Who doesn’t like a good spy movie?
Olen Steinhauer writes about spies. In 2015, his NY Times fictional bestseller, All The Old Knives, tells the story of two ex-CIA lovers involved in the attempted rescue of passengers aboard a hijacked plane in Vienna. Something went wrong and all were lost. After the horrible outcome, each went their separate ways. Nine years later, they meet over dinner to try to bury the past. Did one of the two compromise the mission? Will either live to see the sunrise? Given the go-ahead by Amazon Studios, watch for Thandie Newton and Chris Pine in this one.
Why did I not know this?
Did you know Bruce Banner has a cousin, Jennifer Susan Walters? She is a lawyer, naturally, and received a blood transfusion from The Hulk. Viola! Since 1980, we have She-Hulk. Besides being big, green, and powerful, she provides legal counsel to other superheroes. Who knew they needed legal counsel?
In any case, the new She-Hulk is Tatiana Maslany (above), recently seen in Perry Mason. For those of you certain that TV doesn’t need another super-hero, I’ll note that Disney+ is behind this new Marvel series. So, yes, like me, you will most likely check it out!
Will this be a commentary on the events of 2020?
It is undisputed that Aaron Sorkin is a gifted writer. From West Wing to Moneyball to Molly’s Game, he is one of the very best. On October 16th, Sorkin and Netflix bring us The Trial of the Chicago Seven. Anyone who lived through the protests of the Vietnam War will likely see parallels to the protests of 2020, for good or bad. The phrase “what started out to be a peaceful protest turned into a violent clash . . .” is all too familiar. Known for his liberal tendencies, it will be interesting to get Sorkin’s slant on events of 50 years ago. After all, a transcript of the trial testimony exists. While I will not miss it, I’ll also check out History vs. Hollywood. For star power, you will find Michael Keaton, Mark Rylance, Joseph Gordon-Leavitt, Mark Strong, and Eddie Redmayne, among a host of others.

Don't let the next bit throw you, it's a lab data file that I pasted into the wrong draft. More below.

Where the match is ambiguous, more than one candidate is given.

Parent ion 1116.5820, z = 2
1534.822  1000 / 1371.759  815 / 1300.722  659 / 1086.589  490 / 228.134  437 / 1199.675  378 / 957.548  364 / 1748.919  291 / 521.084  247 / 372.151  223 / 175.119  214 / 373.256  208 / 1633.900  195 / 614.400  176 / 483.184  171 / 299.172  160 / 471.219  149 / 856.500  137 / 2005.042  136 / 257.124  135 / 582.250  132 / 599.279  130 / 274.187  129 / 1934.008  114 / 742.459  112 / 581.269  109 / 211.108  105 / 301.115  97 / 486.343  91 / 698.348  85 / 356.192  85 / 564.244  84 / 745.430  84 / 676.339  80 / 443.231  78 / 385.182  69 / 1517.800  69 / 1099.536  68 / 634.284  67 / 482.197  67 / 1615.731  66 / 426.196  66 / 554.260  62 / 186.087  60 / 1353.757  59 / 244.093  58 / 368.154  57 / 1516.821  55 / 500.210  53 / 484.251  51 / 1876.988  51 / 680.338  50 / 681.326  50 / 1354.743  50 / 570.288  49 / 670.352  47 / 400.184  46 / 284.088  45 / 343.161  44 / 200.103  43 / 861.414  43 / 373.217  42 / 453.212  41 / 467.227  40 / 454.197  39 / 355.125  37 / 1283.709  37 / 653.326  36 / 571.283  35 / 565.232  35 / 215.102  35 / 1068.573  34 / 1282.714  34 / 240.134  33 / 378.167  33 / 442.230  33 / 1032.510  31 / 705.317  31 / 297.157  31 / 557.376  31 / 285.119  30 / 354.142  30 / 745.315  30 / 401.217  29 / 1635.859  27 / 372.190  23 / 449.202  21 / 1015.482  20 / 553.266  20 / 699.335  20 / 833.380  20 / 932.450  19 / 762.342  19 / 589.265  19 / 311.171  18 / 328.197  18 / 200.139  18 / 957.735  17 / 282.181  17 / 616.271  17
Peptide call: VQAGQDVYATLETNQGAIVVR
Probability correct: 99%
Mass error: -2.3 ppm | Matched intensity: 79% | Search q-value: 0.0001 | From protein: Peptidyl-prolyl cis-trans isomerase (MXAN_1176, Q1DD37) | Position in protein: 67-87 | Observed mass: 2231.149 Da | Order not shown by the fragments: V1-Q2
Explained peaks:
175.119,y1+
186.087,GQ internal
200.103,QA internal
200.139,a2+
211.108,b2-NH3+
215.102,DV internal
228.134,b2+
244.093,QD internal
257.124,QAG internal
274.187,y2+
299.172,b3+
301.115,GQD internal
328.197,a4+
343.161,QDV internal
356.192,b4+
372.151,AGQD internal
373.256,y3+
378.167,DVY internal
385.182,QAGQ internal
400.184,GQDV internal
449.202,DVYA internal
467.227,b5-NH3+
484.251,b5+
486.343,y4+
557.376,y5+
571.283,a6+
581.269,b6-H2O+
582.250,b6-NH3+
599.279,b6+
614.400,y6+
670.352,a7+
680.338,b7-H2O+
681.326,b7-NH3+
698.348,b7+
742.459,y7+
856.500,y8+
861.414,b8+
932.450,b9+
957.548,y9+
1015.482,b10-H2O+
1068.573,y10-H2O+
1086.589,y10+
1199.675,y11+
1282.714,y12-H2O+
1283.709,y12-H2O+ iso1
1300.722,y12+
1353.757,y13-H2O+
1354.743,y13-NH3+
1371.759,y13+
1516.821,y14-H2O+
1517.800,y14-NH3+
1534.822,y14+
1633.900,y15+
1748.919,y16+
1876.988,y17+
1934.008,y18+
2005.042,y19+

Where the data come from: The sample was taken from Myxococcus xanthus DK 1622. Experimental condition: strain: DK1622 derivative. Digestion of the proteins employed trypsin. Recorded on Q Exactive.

Is Netflix a utility?
Is Maple Heights (Ohio) a god-send to municipalities, or just anther way to get money out of our pockets? Municipalities always seek new revenue sources, so why not look at the streaming services. In 2015, Chicago enacted a 9% amusement tax on subscription services, but few like that idea because it shows up as a direct tax of the bills of their voters. So, Maple Heights, and lots of others, seek to have streamers pay the same franchise fees as cable operators. The arguments of both sides will leave you bleary-eyed, so let’s assume this ends up in the U.S. Supreme Court. Interestingly, all the lawsuits are filed by two Chicago firms. Whatever the case, if Netflix, Hulu, et al, have to pay, everyone agrees they will just pass the cost on to the consumer. Simple economics.
As they said every week on Hill Street Blues, “be careful out there.” Until next week . . .